WordPress Meta Boxes: Each Component

This is the third post in a series on how to achieve simplicity with WordPress meta boxes.

In this series, I’ve been talking a little bit about how to simplify the code that we write by breaking it down into more modular components, and I’ve been doing so in the context of WordPress meta boxes.

To be clear, the point of this series is not simply to walk through how to keep the logic organized that goes into meta boxes, but to talk about the various parts that go into making up a component of a WordPress projects and how we can approach them through the their specialized areas of concern, and the how and why it’s important to do this.

In the previous post, I mentioned:

  1. The Server-Side Logic
  2. The Presentation Logic

And then I asked about how we actually go about representing the data. In this post, we’ll do exactly that.

WordPress Meta Boxes: Rendering Data

In this post, I’m actually going to be covering two topics:

  1. Rendering the data for the meta box
  2. Using a helper class to serialize the information

There’s very little for me to reiterate about what we’re doing that hasn’t already been covered earlier in this post, or earlier in this series so here’s a high-level example of where we’re headed:

The Components of the Meta Box
The Components of the Meta Box

Here’s how to read the above illustration:

  • Everything sits atop WordPress
  • The Meta Box communicates directly with WordPress and WordPress with the meta box
  • The Meta Box calls on the display to render its information
  • The Admin Helper will communicate with the Display and with WordPress to serialize and return information for display

So with that said, here’s the code we’ve got thus far.

1. Rendering the Data

Recall that the first thing we’re did was  call on a template, a partial, or a view (whatever it is you’d like to call it) in order to render the actual information:

Note that if you run the code as it stands right now, it’s not going to execute. The next thing we need to do is actually create the file.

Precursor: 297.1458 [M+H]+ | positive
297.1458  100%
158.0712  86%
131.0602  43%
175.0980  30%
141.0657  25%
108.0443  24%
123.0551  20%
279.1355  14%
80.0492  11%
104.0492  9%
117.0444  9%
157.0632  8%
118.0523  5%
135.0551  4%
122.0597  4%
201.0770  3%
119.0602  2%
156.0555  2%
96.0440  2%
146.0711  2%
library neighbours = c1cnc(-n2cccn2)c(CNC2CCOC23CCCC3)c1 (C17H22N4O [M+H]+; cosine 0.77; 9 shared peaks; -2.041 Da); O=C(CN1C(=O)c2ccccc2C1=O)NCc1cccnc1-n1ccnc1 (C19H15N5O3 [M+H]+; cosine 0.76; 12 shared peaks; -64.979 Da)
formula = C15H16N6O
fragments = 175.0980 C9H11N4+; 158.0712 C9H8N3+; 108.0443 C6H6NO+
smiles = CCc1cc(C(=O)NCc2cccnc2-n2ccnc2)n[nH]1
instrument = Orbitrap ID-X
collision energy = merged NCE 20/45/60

So in the root of your theme directory, add a file named acme-meta-box-display.php and include the following code:

This should provide a simple label and a checkbox; however, it won’t actually save any information. This is where the next component comes into play.

2. Our Helper Class

The helper class (that’s aptly called the Acme Meta Box Helper). This class will do the following:

  • Hook into the save_post action
  • Verify the user has permission to save the data
  • Save the data

Easy enough, right?

The code comments should fully explain everything that’s happening.

The final thing to do is to make sure that this helper class is instantiated and setup prior to the meta box rendering so that it can take advantage of hooking into the save_post action. We do this by setting up a function in functions.php that will do exactly this:

At this point, the meta box option should be able to be toggled based on whether or not the option has been checked.

One More Thing to Do

The last thing that needs to be done is to read the data from the meta box and actually have it control the front end which is what I’ll look into in the final post.

For now, though, there’s a lot of code in this post. Though it’s primarily demonstrated through the use a theme, it can also be done in a plugin either via procedural programming or object-oriented programming.

Regardless, hopefully this is beginning to show how various parts that go into making up a WordPress component – be it meta boxes or something else – can, and should, be broken down into more modular components.

2 Replies to “WordPress Meta Boxes: Each Component”

  1. I like the way you have abstracted out the ‘presentation’ part in acme-meta-box-display.php. I often see the presentation part embedded in a function in a lot of plugins. I don’t understand why people do this when they then go to so much trouble to separate the other bits of their code. I cover this in a bit of a rant about Model-View-Controller and it’s (lack) of use in WordPress plugins if you fancy a bit of a bed time read ;-)

  2. Thanks for the great tutorial.

    I wonder if I should check the nonce whenever I hook into ‘save_post’.

    For example: if my plugin is to purge the cache every time the post is updated, is it good to add a nonce field to the dashboard?

    Thanks!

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